Volvo Cars, one of Europe’s top car brands, says it has passed the worst crisis in the supply of chips, which has put huge pressure on car production.
The company’s semiconductor stock is now “fully restocked,” CEO Jim Rowan told CNBC’s “Squawk Box Europe” on Wednesday.
“We had indicated in the first quarter that we were being hit by one specific semiconductor that was hindering production across most of our range,” added Rowan.
“We had generally predicted that we would be through that by the end of the second quarter, and that’s what we’ve seen. We’re through those semiconductor problems.”
The chip shortage took its toll on the auto industry, which has become increasingly dependent on semiconductors.
Mikael Sjoberg | Bloomberg | Getty Images
Semiconductors have been scarce for most of the past two years due to a series of problems with global supply chains caused by the Covid-19 pandemic.
This took its toll on the automotive industry, which has increasingly relied on semiconductors to control everything from the braking system to more high-tech features like interactive displays.
Stable as she goes
Volvo Cars, which plays in the more luxurious segment of the car sector, released mixed results for the second quarter on Wednesday. The company saw a 27% drop in retail sales, with 143,006 units sold in the three months to June, and a 2% drop in sales to Swedish krona 71.3 billion ($7 billion).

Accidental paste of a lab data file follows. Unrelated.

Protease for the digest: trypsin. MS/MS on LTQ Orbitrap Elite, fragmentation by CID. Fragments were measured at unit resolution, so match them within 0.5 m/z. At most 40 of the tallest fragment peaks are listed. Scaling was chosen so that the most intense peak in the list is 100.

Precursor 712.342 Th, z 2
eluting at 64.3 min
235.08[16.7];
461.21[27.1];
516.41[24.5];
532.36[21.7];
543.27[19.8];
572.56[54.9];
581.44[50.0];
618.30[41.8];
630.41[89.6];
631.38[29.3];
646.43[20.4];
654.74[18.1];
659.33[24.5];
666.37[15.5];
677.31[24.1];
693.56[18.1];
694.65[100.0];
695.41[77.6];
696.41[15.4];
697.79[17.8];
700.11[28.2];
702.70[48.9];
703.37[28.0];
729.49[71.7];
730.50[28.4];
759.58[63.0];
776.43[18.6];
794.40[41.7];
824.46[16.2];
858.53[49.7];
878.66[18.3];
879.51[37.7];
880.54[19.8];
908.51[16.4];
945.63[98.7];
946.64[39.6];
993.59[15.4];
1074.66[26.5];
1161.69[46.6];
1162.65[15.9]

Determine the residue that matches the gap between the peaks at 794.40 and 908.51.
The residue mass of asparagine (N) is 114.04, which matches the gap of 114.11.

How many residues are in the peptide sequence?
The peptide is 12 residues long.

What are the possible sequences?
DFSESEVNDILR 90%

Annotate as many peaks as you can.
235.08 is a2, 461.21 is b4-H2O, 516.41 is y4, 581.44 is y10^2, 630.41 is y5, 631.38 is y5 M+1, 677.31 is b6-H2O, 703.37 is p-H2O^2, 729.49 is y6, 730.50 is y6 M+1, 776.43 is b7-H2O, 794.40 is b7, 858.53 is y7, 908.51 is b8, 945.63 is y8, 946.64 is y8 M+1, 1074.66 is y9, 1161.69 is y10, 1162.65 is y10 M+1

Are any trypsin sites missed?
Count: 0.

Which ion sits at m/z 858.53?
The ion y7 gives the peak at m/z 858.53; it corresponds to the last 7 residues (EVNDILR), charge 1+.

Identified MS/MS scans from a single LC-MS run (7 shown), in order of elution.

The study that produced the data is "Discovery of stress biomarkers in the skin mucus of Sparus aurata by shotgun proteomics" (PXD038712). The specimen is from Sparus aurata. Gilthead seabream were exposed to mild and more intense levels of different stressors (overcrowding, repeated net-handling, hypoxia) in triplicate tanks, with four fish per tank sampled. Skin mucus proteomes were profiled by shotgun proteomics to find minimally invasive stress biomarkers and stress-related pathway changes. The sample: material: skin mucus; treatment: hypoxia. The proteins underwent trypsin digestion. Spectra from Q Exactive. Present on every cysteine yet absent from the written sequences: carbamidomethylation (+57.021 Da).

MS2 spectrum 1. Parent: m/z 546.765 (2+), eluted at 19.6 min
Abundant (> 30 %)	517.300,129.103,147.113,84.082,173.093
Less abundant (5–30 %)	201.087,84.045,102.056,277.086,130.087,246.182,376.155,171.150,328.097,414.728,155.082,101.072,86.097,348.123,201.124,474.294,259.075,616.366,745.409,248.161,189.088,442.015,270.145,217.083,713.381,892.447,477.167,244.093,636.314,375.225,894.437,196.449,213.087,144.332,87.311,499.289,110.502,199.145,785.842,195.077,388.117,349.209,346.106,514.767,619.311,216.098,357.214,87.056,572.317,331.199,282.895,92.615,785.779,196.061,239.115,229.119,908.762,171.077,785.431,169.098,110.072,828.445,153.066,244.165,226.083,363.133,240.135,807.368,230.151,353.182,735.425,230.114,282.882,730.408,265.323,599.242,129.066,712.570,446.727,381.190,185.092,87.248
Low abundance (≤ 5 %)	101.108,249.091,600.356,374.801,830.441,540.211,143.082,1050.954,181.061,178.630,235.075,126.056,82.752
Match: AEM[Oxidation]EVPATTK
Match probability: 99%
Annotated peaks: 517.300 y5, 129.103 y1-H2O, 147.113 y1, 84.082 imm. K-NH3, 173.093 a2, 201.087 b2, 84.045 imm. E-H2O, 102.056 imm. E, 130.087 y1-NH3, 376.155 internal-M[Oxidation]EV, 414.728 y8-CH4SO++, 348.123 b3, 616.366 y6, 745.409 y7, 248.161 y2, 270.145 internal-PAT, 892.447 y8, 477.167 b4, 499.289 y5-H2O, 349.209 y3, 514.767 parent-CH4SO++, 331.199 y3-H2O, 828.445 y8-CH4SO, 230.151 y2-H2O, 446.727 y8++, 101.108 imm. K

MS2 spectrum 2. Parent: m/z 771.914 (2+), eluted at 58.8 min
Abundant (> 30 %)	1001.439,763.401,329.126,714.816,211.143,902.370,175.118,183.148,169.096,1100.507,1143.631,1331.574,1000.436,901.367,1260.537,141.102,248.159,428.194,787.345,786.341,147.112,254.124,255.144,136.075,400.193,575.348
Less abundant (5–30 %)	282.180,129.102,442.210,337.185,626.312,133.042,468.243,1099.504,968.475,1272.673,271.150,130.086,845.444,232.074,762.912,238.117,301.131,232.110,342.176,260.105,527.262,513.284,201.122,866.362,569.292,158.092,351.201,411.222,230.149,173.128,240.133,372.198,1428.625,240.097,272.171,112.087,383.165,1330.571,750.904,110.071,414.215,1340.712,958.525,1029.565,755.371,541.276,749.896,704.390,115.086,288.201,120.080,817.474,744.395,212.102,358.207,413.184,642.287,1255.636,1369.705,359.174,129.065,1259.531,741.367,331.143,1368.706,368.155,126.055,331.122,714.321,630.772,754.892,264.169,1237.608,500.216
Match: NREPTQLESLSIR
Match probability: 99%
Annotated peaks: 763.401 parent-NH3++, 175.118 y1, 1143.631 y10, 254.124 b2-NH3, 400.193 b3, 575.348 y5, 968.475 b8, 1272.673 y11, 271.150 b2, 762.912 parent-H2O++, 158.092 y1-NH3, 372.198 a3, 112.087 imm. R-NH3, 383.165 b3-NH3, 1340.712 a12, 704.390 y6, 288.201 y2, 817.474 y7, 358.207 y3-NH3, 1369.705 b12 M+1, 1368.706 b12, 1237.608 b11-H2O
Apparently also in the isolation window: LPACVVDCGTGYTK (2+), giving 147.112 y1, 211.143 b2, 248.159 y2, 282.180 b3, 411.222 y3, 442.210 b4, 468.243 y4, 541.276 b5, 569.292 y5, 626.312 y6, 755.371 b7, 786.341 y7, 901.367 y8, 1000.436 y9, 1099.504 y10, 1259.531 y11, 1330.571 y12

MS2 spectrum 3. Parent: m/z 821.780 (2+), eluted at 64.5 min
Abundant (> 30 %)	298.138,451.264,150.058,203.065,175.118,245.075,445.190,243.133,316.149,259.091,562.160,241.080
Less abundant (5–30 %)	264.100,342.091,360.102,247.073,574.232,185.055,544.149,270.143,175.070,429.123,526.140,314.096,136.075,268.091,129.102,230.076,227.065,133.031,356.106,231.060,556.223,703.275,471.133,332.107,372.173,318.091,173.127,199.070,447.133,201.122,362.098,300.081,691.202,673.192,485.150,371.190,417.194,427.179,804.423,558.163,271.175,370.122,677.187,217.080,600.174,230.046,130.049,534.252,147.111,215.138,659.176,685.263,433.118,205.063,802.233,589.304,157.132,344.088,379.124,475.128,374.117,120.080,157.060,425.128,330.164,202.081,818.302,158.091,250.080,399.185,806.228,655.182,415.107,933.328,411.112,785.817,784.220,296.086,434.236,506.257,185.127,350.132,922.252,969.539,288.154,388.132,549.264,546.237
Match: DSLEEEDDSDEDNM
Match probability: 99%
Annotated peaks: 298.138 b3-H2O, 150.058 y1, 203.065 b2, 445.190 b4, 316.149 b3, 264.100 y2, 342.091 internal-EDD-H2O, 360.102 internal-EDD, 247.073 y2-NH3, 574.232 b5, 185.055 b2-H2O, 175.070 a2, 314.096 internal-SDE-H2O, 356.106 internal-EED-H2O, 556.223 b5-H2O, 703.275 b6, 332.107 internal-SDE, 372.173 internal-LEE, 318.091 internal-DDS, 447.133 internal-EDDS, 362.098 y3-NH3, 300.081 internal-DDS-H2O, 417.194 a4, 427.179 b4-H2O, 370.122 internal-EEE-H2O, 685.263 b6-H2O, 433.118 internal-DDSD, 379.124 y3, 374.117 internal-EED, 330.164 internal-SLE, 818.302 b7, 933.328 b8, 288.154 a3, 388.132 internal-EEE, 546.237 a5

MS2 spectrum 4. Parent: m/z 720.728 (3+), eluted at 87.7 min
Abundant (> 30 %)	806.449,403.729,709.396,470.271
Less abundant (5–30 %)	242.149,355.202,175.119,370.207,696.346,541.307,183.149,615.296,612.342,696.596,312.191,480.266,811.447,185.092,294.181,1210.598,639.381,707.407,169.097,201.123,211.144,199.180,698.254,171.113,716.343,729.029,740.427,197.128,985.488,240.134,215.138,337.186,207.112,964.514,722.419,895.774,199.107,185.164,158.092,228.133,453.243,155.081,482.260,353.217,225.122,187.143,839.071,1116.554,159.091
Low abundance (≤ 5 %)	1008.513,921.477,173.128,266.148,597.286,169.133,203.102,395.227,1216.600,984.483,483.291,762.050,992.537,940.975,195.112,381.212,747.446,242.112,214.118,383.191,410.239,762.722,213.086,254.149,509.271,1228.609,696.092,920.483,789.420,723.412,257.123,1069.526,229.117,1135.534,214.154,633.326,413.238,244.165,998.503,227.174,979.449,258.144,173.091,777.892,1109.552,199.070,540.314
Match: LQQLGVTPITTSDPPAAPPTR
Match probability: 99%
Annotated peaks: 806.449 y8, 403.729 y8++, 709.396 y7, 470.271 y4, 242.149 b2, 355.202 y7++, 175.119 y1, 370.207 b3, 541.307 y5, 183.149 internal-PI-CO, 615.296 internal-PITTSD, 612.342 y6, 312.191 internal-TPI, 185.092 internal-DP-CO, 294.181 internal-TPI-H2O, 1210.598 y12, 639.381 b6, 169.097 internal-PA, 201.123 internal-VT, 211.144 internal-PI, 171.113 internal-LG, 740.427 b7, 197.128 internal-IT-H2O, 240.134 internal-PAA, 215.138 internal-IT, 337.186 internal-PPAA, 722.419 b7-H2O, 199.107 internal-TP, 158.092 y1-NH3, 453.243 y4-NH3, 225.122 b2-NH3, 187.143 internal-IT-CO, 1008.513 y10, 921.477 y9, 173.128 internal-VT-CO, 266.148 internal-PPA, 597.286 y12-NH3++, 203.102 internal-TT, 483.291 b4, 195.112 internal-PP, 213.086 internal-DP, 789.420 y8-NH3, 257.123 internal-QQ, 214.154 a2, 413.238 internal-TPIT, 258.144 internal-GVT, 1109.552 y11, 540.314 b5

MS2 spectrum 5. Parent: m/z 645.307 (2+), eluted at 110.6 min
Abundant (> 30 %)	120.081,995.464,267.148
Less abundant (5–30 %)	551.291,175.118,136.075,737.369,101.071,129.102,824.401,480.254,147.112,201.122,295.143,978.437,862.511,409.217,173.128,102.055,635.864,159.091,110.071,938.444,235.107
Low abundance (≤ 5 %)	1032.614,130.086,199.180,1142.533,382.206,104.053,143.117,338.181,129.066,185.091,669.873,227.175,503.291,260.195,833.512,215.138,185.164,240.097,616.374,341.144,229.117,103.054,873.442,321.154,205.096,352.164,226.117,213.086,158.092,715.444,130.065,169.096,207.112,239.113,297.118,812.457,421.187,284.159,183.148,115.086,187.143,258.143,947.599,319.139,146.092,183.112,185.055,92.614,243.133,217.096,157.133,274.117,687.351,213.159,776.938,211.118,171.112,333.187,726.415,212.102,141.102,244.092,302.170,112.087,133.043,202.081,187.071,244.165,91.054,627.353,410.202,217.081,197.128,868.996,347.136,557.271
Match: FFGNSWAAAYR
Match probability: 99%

Operating EBIT, or earnings before interest and tax, came in at SEK 10.8 billion, more than double the 4.8 billion reported in the second quarter of 2021. Nasdaq.
Volvo Cars said its results were hampered by commodity price inflation and supply chain restrictions due to Covid lockdowns in China. The company is majority-owned by the Chinese car company Geely and has much of its production in the country.
Shares of Volvo Cars fell 7% on Wednesday.
Nevertheless, the automaker generally struck a clear note, characterizing the results as “stable” in the face of intense market turbulence.
Volvo Cars saw a “significant improvement in the stabilization of its supply chain, with production making a strong comeback in June,” the company said in its results release on Wednesday.
“In the second quarter, we were hampered by the lockdowns in China,” Rowan said.
“But now that the lockdowns in China are behind us, we are now back with semiconductors that are fully available again – at least for Volvo Cars.”
Rowan added that the outlook for consumer demand also improved, despite headwinds from inflation and fears of a recession.
“We don’t see a decrease in demand,” he said. “Now we have seen raw material prices rise and overall we have been able to increase the prices of our products to offset those raw material price increases.”
“Even if we did, we won’t see a drop in demand globally.”
Volvo Cars has seen increasing demand for its Recharge line of plug-in hybrids and electric vehicles, Rowan added. The company aims to go all-electric by the end of the decade.
Still, in its earnings statement, the company said it expects 2022 retail sales to be the same or slightly lower compared to last year, “due to the time lag between manufacturing and retail deliveries.”